Antibiotic resistance is a phenomenon that occurs in bacteria when they become resistant to one or more antibiotics. This assumes importance when these antibiotics are used to treat disease (in pigs or man) caused by the bacterium which has acquired the resistance. It is wrong to talk about antibiotic resistance in pigs’ as the phenomenon occurs in bacteria not pigs.

Testing for antibiotic resistance
When we isolate bacteria from a post mortem examination in which the cause of death was a bacterial disease, such as pasteurellosis or E. coli infection, they can be tested in the laboratory to see which antibiotics they are sensitive or resistant to. This requires a pure growth of the causal bacterium. This is then spread over the surface of a bacteriological agar plate and on this are placed specially prepared small discs of filter paper containing the antibiotics to be assessed. The plate is then incubated for 24 hours.

Mechanics of the test
During incubation the bacterium which has been placed grows and produces a sheet of confluent colonies. The antibiotics spread out from the disc in the agar producing a circular zone of antibiotic impregnated agar around the paper disc.

Reading the result
If the bacterium is sensitive to the antibiotic in the disc it is killed off by the antibiotic in the agar leaving a zone of no growth around that disc. If the bacterium is resistant to the antibiotic in the disc this does not occur and the bacterium under test grows on the surface of the agar right up to the edge of the paper disc.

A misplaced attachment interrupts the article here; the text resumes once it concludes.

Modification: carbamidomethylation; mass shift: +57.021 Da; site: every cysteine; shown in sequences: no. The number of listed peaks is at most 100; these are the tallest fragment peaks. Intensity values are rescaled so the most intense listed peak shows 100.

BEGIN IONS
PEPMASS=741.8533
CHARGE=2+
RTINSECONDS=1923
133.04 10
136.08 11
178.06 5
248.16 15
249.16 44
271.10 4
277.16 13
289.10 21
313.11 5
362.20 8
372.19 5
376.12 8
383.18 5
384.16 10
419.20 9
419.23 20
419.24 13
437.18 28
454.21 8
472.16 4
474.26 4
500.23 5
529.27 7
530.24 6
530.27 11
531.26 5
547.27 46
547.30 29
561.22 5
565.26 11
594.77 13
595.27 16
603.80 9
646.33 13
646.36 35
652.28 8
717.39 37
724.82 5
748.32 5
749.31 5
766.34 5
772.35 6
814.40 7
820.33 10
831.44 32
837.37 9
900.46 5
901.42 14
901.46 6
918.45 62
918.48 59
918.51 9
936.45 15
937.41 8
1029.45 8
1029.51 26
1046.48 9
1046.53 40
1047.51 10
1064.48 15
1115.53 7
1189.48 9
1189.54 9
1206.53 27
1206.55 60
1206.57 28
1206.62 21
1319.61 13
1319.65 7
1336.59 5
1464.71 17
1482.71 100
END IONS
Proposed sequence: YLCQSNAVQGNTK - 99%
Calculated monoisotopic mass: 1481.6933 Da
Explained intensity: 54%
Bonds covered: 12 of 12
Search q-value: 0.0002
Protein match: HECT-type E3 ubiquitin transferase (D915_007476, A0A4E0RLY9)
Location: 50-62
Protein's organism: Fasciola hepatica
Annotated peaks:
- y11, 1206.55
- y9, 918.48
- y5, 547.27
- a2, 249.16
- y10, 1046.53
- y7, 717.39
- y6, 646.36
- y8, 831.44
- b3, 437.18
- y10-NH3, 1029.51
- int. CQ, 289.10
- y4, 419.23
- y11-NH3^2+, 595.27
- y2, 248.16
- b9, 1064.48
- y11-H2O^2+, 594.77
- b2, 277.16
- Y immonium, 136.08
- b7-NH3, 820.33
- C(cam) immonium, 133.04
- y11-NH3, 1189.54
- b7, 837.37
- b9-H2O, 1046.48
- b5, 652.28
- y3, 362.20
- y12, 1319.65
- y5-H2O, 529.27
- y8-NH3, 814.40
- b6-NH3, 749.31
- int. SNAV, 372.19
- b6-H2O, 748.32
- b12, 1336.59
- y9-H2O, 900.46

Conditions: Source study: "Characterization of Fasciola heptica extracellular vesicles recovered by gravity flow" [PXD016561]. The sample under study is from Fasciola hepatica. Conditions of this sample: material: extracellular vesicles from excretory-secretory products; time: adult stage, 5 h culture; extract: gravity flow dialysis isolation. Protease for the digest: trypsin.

Some people place significance on the diameter of the zone of bacterial kill around a paper disc as being an indication of the degree of sensitivity for that particular antibiotic. This is a dubious assumption as the rate by which the antibiotic diffuses through the agar is dependent on several factors, such as water content of the agar and the type of antibiotic being tested.

Application of the result
If we need to obtain a pure growth of the bacterium to be tested, it can take 48 hours or longer to obtain a result. Obviously, when we have a disease with high mortality we can not wait all this time to initiate treatment. In such cases we are not using this test to choose an antibiotic for treatment, but rather to confirm that our choice was the correct one.
Sometimes, especially in cases of colisepticaemia, we have a situation in which the herd responds to treatment but the test shows the causal organism to be resistant to the antibiotic we used. This can occur where more than one strain of E. coli is present in the herd and causing disease because one strain is sensitive and another is resistant.